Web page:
Fighting The ‘Imposter Monster’: You didn’t fake your accomplishments

The event showed that while we all deal with the “Imposter Monster” in our lives, there are many positive ways of dealing with it. And if the feelings ever get to be overwhelming, they reminded students that UConn has a 24/7 on-call therapist and a variety of resources to help, which can be accessed at https://counseling.uconn.edu/. (Charlotte Lao/The Daily Campus)

UConn Honors hosted the third of its “Stay Whelmed” events on Nov. 2, titled “Fight the Imposter Monster.” The series of events is designed to help students stay whelmed: Not overwhelmed and not underwhelmed, but the healthy area in between.

This event was led by Kaitlin Heenehan, Christie Soltys and Anne Kim. It explained the concept of Imposter Syndrome, which is defined as, “Fearing that others will find out that you faked your accomplishments and don’t deserve praise or your position because you don’t know what you’re doing; you’re an imposter while everyone else is an expert.”

“I think everyone can connect with some aspect of it,” Kim said.

Katie Grant, a seventh-semester secondary English and English education major, and Susan Naseri, a fifth-semester political science and human rights major, shared their personal experiences with Imposter Syndrome and ways they’ve found to reduce the negative feelings that go along with it.

“You can validate someone else but not do the same for yourself,” Grant said.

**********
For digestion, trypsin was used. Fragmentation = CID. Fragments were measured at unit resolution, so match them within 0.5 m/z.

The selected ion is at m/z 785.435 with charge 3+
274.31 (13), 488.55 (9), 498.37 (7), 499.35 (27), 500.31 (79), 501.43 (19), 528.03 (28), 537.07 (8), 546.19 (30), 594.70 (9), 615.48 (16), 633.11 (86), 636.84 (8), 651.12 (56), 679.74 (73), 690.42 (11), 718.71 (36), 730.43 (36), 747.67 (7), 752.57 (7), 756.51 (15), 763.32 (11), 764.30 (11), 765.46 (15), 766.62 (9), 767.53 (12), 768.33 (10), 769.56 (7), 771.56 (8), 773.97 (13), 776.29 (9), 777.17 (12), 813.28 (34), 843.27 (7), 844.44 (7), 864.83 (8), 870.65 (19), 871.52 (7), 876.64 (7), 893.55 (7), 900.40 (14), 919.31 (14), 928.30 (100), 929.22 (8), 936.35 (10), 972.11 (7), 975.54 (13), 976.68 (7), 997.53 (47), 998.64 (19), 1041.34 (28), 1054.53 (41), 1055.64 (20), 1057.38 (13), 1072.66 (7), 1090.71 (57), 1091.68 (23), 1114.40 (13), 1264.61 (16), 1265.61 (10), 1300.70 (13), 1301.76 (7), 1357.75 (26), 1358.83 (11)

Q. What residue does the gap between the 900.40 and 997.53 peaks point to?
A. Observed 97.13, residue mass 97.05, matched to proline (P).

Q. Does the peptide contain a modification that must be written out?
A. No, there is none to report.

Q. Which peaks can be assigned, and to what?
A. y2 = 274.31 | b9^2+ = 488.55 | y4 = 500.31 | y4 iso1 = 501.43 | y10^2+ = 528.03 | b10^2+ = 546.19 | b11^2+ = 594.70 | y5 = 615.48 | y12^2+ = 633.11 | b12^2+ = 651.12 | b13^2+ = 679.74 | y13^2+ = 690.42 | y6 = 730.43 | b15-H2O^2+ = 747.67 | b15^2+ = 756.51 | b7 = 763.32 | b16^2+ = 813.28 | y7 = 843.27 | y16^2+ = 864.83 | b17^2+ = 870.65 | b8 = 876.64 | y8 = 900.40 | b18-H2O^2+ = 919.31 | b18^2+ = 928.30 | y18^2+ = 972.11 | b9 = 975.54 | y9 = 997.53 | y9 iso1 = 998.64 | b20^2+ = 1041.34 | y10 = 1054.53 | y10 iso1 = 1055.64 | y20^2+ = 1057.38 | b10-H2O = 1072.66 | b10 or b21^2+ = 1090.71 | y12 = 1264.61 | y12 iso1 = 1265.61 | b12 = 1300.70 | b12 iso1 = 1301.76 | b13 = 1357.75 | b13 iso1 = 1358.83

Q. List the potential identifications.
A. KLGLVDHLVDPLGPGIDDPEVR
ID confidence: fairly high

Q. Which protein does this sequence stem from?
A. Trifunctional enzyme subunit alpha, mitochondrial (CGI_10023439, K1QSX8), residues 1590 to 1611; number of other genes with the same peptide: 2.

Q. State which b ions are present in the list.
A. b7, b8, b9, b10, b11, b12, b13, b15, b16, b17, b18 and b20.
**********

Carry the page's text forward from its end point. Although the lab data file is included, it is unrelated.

She explained that it’s easy to see all the positive traits and accomplishments of others, but it can be a challenge to see them in yourself.

Heenehan discussed ways to improve your self-confidence and to fight the so-called “Imposter Monster.”

“It’s normal to have feelings that aren’t happy,” Heenehan said.

She recommended listing out your strengths so that you can focus on your good qualities. She also said you shouldn’t be afraid to ask friends to affirm those good qualities, as it can be hard to look at yourself without bias.

“The way we see ourselves is different from the way others see us,” Kim added.

“When you’re in an environment where people support you, you start to internalize that,” Naseri said.

The event also talked about the tendency people have to explain away compliments. When we get complimented, we often underplay it or explain reasons why we don’t deserve the compliment.

Kim and Heenehan led the attendees in an activity to practice saying “thank you” and nothing else. Students shared their accomplishments and then complimented each other on them, but they had to just say “thank you” and move on.

“When people compliment you or hire you, it’s because they mean it,” Kim said. “You did not trick anyone.”

Another helpful exercise is listing out three accomplishments to yourself before bed. These can be as simple as sleeping enough, eating three meals OR going to your classes. It’s healthy to remind yourself of what you’ve accomplished and how far you’ve come; it isn’t bragging.

At the end of the event, students wrote out a time in their life when they felt insignificant or felt that they’d faced the “Imposter Monster,” and how they overcame that challenge. They then balled up the paper and threw it at the “Imposter Monster.” After, many of the confessions were read out loud. It showed that everyone has faced situations where they feel insignificant or like they don’t deserve what they’ve accomplished.

The event showed that while we all deal with the “Imposter Monster” in our lives, there are many positive ways of dealing with it. And if the feelings ever get to be overwhelming, they reminded students that UConn has a 24/7 on-call therapist and a variety of resources to help, which can be accessed at https://counseling.uconn.edu/.


Courtney Gavitt is a staff writer for The Daily Campus. She can be reached via email at courtney.gavitt@uconn.edu.